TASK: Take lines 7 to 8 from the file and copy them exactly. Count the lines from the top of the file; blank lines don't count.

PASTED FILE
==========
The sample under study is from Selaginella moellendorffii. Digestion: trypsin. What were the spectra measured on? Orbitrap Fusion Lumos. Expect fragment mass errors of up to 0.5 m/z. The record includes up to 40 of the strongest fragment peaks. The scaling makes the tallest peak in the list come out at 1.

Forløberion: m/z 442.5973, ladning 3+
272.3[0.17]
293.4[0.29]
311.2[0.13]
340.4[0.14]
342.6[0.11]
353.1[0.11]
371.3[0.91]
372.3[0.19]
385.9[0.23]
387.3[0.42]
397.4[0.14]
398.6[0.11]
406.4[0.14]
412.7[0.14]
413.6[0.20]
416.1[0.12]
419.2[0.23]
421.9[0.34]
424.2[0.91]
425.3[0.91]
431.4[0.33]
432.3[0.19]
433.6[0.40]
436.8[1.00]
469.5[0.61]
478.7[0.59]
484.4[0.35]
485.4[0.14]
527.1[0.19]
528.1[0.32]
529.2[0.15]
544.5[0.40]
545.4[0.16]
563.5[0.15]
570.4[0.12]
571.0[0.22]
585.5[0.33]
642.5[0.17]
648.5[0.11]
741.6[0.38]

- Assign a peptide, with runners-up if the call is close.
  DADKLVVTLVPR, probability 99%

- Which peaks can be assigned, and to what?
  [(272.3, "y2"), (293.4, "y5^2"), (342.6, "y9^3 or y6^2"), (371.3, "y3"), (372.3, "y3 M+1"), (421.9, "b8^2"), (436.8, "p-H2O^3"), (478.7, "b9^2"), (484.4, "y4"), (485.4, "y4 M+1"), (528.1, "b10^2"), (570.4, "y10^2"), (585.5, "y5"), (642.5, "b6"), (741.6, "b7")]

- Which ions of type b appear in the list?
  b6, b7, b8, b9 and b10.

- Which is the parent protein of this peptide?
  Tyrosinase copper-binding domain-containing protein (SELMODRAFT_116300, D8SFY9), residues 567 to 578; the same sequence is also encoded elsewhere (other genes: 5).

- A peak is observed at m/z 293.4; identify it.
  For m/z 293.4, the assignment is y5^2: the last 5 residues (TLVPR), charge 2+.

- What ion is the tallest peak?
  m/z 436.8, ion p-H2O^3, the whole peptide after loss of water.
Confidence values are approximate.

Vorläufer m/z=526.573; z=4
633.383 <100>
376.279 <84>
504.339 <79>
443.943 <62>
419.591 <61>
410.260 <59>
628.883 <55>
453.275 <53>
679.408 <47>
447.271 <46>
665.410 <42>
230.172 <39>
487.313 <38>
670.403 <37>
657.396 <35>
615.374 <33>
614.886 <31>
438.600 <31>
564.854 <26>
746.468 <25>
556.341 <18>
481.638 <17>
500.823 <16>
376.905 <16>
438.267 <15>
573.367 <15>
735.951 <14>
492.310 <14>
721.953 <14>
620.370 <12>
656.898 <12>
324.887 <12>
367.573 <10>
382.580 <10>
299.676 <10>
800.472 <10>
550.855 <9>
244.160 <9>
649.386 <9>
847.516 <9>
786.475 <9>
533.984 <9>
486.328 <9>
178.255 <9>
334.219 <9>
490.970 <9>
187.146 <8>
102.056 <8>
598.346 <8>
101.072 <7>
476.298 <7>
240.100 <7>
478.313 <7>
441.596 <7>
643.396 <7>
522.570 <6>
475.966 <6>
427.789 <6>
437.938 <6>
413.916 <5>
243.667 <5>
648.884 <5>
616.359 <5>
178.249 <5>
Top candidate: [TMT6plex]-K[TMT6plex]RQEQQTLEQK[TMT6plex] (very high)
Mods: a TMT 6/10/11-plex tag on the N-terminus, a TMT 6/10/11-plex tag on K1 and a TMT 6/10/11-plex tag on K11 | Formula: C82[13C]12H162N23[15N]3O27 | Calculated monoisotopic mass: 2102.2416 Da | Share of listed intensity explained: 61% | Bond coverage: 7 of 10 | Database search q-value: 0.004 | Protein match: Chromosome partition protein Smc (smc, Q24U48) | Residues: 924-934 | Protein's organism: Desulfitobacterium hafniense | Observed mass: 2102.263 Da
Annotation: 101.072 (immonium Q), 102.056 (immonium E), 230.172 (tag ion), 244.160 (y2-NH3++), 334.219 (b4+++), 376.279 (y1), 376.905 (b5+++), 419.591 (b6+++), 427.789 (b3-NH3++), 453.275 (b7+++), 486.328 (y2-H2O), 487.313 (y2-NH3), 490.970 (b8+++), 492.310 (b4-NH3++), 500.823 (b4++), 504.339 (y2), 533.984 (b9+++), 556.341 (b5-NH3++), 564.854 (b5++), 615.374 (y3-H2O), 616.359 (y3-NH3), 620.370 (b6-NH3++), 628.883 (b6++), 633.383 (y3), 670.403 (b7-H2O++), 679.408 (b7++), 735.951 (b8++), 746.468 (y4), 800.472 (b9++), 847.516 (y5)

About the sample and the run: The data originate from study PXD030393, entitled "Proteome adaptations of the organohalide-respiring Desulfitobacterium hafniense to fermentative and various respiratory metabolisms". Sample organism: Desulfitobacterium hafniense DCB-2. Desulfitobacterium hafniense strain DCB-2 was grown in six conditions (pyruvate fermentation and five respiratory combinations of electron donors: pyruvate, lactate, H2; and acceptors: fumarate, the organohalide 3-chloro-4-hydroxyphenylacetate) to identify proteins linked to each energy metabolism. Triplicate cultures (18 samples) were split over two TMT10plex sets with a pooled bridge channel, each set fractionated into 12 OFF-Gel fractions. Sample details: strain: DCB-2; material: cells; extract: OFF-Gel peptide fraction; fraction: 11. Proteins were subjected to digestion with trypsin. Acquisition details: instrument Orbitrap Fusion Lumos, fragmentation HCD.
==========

342.6[0.11]
353.1[0.11]